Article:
Monday, January 19, 2009

Cockpit dynamics, undersea cable, national security

Another great post by Bob Sutton, this time about the recent airliner crash in the Hudson River and how no one died. He cites work by one of his mentors about the NASA cockpit studies I've talked about. Some highly excerpted quotes:
Richard [Hackman] is the world's expert on group effectiveness and I am lucky to count him as one of my mentors ... Some people in the groups area are more well-known in business circles, but Richard is the best, especially if you care about evidence rather than faith-based practices.

One of Richard's biggest research projects was on the dynamics of airline cockpit crews, and he devoted many days -- for over a year of his life -- sitting in the jump seat of the cockpit and observing and coding the dynamics if the dyad or triad. One of the main lessons that came from this --and related -- research is that the less time that a crew has been together, the more group dynamics problems they have and the more mistakes they make.
Bottom line: tired crews who've worked together make fewer mistakes than fresh crews who are new to each other.
As Hackman writes, he sometimes has the impulse, when boarding a commercial flight, to stick his head in the cockpit, and ask the crew if it is there first flight together -- the odds against an incident are very low even on first flights, but Hackman points out that your risk as a passenger would be far lower if you avoided first flights together.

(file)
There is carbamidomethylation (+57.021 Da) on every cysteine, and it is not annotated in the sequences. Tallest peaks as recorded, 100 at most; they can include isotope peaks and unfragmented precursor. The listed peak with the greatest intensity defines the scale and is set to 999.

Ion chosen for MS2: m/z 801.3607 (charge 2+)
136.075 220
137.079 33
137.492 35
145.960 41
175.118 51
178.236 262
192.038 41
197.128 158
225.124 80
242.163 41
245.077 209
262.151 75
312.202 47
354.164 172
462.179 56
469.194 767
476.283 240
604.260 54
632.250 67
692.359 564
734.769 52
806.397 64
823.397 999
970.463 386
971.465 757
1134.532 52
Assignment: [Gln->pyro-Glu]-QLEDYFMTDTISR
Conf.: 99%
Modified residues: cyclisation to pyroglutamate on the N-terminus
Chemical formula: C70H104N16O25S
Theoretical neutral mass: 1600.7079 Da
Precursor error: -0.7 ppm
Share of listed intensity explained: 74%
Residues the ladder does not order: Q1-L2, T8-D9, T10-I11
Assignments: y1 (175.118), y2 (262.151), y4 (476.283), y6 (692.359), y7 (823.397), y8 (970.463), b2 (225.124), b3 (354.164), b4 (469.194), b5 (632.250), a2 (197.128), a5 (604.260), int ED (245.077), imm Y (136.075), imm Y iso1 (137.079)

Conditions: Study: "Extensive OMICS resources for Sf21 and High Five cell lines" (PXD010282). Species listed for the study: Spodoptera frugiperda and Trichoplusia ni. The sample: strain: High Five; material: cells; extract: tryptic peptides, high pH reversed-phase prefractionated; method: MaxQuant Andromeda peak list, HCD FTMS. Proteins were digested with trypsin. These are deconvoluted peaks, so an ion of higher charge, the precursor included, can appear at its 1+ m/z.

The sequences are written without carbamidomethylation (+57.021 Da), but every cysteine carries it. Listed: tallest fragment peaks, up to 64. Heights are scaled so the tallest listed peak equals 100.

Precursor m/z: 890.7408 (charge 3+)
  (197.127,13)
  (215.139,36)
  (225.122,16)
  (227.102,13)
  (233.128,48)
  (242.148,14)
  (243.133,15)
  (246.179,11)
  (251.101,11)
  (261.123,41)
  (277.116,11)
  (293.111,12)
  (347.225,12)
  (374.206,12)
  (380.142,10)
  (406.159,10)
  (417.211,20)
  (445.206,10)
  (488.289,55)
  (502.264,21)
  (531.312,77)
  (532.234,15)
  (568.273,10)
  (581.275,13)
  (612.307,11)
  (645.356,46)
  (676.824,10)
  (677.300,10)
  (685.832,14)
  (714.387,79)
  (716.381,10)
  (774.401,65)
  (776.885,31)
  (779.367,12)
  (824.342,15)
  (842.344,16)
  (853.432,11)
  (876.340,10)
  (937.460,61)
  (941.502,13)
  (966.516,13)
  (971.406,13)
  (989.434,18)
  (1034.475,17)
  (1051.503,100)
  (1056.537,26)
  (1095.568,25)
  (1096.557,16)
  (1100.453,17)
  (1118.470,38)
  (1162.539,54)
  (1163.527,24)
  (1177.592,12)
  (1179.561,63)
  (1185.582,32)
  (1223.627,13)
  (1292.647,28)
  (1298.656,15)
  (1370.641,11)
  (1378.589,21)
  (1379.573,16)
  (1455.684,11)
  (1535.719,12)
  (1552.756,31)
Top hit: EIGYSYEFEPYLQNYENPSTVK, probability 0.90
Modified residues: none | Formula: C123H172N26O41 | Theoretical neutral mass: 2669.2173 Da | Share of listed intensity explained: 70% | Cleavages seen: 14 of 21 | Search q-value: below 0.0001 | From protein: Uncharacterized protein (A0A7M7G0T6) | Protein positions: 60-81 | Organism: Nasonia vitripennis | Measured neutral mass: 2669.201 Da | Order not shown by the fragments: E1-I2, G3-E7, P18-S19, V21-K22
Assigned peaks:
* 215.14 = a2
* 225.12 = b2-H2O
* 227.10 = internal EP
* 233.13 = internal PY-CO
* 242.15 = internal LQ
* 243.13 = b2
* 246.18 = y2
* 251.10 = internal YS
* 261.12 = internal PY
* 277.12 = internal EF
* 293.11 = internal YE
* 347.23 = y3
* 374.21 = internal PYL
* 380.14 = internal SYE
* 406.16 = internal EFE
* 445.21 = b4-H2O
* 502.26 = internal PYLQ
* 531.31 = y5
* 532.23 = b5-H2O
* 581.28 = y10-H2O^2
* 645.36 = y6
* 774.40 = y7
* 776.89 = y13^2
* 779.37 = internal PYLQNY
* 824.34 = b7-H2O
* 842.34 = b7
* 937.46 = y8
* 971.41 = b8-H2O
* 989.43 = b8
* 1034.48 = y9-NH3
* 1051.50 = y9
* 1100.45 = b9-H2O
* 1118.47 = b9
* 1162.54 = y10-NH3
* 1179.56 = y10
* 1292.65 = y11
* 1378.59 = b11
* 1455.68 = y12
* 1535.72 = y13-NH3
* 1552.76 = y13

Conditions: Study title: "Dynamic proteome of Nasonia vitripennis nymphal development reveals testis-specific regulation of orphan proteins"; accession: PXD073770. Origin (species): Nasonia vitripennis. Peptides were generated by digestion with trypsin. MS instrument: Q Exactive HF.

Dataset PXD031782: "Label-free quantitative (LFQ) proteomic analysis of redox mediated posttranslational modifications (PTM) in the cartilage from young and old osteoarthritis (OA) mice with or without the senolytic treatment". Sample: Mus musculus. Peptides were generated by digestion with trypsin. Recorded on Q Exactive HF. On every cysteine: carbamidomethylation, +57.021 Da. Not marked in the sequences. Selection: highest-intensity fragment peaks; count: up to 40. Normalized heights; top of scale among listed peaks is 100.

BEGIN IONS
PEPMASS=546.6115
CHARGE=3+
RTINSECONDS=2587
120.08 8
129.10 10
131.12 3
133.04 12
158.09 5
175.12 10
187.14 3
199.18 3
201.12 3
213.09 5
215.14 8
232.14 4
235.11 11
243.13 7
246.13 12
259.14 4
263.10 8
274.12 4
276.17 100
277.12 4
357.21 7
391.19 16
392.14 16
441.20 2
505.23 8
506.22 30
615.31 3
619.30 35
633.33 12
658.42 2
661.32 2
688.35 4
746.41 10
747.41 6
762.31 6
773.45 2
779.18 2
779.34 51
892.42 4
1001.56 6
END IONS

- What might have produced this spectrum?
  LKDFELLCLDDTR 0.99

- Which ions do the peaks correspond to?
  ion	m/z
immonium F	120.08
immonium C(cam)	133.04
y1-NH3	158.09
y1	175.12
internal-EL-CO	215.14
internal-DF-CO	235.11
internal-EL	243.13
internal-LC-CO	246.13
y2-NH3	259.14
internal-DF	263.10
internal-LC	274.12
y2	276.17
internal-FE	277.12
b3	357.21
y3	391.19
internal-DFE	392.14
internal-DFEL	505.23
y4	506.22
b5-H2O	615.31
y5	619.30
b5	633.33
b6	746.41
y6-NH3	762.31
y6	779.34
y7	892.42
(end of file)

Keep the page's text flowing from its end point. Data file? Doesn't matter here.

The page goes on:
Funny/sad bonus topic: AT&T is proposing bringing more transpacific fiber connections from Hawaii and Asia into their facility near Montana de Oro on the central California coast. You can see the environmental study (adverse effects are minimal since the conduit and facilities is already in place). But the funny/sad comments are here. In case they go away, here's the funny one -- "Is this necessary? I talk to Hawaii all day long using VOIP. We really don't need anymore fiber optic cables. Landlines are on the way out" -- and the both at once uninformed (there are already fiber optic cables coming onshore at that location) and corrective comment -- "It certainly doesn't sound good for Montana De Oro and I'm also against that location choice. That being said, fiber optic cables are the necessary 'backbone' that connect wireless and wired voice and data everywhere - how do you think your VOIP gets to Hawaii?"

There's a nice detailed list of Pacific undersea cables here. More information about the Montana de Oro and the Grover Beach cable landings on this guy's blog.

Another bonus topic, this one pretty sad, and something the new administration will need to pay attention to: the security situation in Mexico (see AP story, Reuters column, and WSJ column).